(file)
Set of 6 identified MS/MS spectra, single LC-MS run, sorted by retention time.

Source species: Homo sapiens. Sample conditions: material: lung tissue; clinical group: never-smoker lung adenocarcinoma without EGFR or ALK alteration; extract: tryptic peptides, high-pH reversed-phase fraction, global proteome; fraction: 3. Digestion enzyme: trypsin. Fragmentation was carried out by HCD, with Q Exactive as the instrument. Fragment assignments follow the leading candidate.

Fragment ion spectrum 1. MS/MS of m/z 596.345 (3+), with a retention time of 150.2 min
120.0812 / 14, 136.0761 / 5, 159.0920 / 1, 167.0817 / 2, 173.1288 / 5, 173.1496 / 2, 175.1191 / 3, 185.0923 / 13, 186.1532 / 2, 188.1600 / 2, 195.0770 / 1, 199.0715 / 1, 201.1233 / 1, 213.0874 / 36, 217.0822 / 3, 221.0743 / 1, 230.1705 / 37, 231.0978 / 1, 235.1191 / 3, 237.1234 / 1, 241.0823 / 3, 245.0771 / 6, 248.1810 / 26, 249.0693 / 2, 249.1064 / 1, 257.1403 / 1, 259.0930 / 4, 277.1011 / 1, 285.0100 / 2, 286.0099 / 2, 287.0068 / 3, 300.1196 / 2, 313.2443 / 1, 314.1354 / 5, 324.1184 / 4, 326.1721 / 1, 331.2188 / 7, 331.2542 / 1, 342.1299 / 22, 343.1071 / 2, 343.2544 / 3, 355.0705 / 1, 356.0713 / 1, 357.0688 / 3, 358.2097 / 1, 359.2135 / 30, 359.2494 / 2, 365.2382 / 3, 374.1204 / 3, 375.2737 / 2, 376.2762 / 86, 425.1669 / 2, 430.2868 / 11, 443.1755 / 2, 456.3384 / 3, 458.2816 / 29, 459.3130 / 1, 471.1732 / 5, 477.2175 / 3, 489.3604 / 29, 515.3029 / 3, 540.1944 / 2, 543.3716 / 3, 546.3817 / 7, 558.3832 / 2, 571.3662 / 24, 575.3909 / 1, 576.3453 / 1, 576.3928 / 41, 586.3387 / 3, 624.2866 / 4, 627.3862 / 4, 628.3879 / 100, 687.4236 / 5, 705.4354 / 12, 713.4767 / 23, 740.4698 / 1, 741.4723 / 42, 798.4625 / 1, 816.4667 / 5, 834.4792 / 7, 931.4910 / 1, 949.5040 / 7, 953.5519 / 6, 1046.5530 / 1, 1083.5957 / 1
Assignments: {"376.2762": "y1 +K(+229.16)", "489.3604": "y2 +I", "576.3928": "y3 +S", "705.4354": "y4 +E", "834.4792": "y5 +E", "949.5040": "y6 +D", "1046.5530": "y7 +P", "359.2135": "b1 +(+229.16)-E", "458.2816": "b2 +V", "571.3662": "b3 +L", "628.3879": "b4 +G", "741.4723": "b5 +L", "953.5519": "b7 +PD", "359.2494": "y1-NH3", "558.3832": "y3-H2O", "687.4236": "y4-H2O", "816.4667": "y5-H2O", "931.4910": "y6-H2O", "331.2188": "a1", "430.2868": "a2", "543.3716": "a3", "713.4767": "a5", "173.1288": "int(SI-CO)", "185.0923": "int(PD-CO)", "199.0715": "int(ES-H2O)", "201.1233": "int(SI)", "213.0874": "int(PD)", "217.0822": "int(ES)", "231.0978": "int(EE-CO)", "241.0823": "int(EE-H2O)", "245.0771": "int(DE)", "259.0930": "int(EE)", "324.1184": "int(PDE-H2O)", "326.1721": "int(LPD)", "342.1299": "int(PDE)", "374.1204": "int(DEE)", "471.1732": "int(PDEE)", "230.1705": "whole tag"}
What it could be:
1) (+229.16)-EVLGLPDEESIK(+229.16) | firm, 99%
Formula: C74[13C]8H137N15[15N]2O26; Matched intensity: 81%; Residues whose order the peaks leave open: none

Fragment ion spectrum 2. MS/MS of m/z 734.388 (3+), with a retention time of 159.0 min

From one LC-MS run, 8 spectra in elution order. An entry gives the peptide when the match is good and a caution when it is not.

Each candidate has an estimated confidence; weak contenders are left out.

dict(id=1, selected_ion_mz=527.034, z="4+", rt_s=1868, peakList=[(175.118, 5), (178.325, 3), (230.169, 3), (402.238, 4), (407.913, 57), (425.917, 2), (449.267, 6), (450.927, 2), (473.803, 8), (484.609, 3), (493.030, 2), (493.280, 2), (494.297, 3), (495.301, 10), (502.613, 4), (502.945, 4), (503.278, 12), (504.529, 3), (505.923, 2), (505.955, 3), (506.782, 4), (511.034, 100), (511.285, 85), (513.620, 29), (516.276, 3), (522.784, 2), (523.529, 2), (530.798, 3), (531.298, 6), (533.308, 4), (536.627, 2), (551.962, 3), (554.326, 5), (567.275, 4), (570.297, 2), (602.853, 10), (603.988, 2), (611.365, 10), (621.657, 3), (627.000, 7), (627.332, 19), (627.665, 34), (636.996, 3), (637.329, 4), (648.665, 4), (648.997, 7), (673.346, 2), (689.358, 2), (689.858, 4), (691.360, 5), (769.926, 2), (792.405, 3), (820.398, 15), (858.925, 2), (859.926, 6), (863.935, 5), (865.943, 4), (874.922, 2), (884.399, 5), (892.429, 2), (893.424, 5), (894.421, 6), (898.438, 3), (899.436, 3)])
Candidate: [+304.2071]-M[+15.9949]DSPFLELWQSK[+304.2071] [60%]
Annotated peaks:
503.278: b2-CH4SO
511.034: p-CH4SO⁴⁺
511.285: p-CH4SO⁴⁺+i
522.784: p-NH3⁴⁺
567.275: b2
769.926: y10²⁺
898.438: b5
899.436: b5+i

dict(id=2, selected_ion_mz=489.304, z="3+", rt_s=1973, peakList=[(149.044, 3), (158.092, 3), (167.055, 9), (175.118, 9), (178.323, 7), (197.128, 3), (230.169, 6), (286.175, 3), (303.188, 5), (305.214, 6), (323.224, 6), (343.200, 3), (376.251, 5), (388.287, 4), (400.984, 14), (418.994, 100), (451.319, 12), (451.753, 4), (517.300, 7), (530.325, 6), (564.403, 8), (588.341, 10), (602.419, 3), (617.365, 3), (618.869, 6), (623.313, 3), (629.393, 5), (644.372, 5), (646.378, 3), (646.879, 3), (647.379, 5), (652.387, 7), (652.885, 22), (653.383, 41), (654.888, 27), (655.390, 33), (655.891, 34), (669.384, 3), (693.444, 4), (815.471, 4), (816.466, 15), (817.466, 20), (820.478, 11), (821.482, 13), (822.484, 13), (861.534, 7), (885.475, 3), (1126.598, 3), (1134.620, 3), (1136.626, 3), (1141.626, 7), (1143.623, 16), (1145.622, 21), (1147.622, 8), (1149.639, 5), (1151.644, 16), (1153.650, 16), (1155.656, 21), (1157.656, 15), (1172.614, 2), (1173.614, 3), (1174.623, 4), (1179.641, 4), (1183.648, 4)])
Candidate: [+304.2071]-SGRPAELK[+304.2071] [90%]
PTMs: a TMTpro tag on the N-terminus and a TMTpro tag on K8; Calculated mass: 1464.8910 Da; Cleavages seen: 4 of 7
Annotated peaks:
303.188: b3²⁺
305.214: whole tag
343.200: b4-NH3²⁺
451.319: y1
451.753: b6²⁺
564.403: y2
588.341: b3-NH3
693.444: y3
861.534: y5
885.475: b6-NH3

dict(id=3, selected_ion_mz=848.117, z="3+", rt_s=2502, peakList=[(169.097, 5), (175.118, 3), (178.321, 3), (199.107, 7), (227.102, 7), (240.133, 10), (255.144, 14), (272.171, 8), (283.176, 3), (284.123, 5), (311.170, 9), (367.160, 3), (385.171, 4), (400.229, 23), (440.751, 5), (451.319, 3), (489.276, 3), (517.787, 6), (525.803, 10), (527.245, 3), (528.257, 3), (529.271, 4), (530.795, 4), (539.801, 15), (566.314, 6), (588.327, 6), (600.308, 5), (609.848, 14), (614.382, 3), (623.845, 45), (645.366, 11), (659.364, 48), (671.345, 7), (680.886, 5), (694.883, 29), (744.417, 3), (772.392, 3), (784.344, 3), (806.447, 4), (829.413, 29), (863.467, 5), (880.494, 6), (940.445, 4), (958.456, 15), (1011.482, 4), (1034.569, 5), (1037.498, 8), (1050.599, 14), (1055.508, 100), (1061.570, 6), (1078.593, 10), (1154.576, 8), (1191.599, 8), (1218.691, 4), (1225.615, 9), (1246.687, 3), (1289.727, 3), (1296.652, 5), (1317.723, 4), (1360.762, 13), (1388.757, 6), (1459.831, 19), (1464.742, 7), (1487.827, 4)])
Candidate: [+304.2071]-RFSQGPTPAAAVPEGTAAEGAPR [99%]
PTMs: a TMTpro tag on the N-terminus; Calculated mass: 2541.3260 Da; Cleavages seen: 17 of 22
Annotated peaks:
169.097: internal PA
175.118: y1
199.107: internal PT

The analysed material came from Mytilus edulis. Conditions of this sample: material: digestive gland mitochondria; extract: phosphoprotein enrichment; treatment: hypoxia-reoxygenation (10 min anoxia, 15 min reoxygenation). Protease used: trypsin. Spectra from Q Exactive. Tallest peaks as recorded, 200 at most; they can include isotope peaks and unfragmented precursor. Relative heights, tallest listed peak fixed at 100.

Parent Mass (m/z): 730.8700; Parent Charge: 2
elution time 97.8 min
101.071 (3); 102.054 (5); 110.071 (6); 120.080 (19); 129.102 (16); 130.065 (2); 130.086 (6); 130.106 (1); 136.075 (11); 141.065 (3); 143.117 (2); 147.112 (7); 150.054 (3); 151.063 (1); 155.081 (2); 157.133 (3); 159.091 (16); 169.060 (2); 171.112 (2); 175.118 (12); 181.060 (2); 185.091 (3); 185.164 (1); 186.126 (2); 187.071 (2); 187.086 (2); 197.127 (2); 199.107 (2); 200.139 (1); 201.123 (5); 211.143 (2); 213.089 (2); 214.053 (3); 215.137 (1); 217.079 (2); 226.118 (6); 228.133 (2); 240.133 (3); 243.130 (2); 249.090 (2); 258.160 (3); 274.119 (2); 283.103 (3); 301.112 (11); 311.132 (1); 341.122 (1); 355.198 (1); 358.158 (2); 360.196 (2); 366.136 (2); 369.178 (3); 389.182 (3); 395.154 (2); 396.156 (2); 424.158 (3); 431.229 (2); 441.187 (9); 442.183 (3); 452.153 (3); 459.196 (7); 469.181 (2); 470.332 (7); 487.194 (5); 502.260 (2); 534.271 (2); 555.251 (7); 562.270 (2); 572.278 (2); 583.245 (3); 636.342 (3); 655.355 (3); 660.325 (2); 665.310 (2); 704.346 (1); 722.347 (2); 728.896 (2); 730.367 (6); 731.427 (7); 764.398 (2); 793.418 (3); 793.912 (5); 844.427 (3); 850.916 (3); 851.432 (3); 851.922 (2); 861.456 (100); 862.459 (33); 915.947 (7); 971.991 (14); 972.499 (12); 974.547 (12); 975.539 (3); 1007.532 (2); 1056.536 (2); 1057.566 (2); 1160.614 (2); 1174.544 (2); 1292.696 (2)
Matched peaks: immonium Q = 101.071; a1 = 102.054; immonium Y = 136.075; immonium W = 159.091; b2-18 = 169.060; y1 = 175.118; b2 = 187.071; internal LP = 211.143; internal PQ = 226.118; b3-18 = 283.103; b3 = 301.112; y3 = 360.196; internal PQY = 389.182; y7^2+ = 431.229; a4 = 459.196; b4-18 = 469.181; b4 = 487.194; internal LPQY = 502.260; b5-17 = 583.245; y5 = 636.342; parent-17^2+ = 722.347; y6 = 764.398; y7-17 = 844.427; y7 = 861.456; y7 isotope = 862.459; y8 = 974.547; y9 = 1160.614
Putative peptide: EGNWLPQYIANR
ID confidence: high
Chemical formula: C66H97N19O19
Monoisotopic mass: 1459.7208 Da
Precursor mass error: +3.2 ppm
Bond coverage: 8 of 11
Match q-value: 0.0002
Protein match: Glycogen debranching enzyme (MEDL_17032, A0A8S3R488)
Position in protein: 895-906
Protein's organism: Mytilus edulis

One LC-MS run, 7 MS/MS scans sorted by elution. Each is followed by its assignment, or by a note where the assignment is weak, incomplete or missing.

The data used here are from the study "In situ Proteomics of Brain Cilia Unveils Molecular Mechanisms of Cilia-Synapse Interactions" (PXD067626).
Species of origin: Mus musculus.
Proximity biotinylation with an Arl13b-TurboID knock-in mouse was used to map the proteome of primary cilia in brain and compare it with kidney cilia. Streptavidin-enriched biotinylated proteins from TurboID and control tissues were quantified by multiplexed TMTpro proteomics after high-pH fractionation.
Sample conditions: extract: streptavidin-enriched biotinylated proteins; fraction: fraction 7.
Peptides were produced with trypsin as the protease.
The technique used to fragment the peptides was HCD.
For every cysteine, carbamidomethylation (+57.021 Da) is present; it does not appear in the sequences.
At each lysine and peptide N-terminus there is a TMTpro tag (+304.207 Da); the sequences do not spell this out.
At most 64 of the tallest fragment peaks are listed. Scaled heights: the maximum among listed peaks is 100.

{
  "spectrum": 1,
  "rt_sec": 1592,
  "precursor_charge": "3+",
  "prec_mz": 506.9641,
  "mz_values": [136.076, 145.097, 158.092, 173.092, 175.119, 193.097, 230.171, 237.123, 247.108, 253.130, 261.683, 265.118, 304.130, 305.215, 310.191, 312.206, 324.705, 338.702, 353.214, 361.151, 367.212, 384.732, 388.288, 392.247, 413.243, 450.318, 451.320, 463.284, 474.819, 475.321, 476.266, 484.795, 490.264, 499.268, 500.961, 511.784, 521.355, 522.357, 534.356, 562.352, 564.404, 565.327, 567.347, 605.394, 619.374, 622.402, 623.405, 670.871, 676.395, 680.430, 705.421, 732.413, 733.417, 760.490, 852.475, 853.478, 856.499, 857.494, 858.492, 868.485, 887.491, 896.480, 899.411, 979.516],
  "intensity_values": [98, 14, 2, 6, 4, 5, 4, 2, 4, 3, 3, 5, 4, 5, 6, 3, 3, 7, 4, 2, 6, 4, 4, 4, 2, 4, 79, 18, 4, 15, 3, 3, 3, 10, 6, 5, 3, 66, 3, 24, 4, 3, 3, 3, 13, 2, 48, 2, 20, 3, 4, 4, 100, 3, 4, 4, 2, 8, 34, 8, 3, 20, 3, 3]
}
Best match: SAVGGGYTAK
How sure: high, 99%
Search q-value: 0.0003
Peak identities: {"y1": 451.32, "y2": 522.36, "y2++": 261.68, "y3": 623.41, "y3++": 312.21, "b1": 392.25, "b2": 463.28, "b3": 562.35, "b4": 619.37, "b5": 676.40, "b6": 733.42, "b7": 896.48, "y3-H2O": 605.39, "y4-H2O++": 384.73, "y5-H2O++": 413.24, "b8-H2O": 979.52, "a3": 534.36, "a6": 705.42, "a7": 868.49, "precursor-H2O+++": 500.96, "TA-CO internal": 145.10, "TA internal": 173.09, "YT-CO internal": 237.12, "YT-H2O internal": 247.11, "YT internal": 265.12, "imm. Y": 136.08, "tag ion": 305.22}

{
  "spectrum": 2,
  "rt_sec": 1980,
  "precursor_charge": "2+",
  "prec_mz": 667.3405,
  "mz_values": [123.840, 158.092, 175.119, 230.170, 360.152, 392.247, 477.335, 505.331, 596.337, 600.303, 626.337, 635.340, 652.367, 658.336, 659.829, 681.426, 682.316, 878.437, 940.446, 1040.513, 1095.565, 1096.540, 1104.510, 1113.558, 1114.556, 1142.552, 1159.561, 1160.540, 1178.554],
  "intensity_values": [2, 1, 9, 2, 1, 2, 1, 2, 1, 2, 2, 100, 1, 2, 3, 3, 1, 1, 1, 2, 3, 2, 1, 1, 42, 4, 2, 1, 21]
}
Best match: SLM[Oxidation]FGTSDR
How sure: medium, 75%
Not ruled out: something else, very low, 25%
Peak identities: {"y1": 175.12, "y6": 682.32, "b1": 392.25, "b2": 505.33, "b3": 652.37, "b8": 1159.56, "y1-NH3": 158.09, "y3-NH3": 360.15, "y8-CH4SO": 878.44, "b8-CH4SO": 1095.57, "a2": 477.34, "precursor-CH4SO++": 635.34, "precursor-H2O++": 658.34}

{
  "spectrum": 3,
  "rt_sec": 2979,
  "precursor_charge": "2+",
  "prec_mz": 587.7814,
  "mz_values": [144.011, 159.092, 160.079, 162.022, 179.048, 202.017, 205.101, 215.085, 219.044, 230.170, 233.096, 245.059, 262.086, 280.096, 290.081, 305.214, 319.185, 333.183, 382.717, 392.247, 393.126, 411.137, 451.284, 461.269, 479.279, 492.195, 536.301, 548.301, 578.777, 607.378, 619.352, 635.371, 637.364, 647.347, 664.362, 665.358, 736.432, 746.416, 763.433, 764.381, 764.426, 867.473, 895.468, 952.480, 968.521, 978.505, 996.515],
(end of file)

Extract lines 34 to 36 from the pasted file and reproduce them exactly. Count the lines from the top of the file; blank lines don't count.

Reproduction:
693.444: y3
861.534: y5
885.475: b6-NH3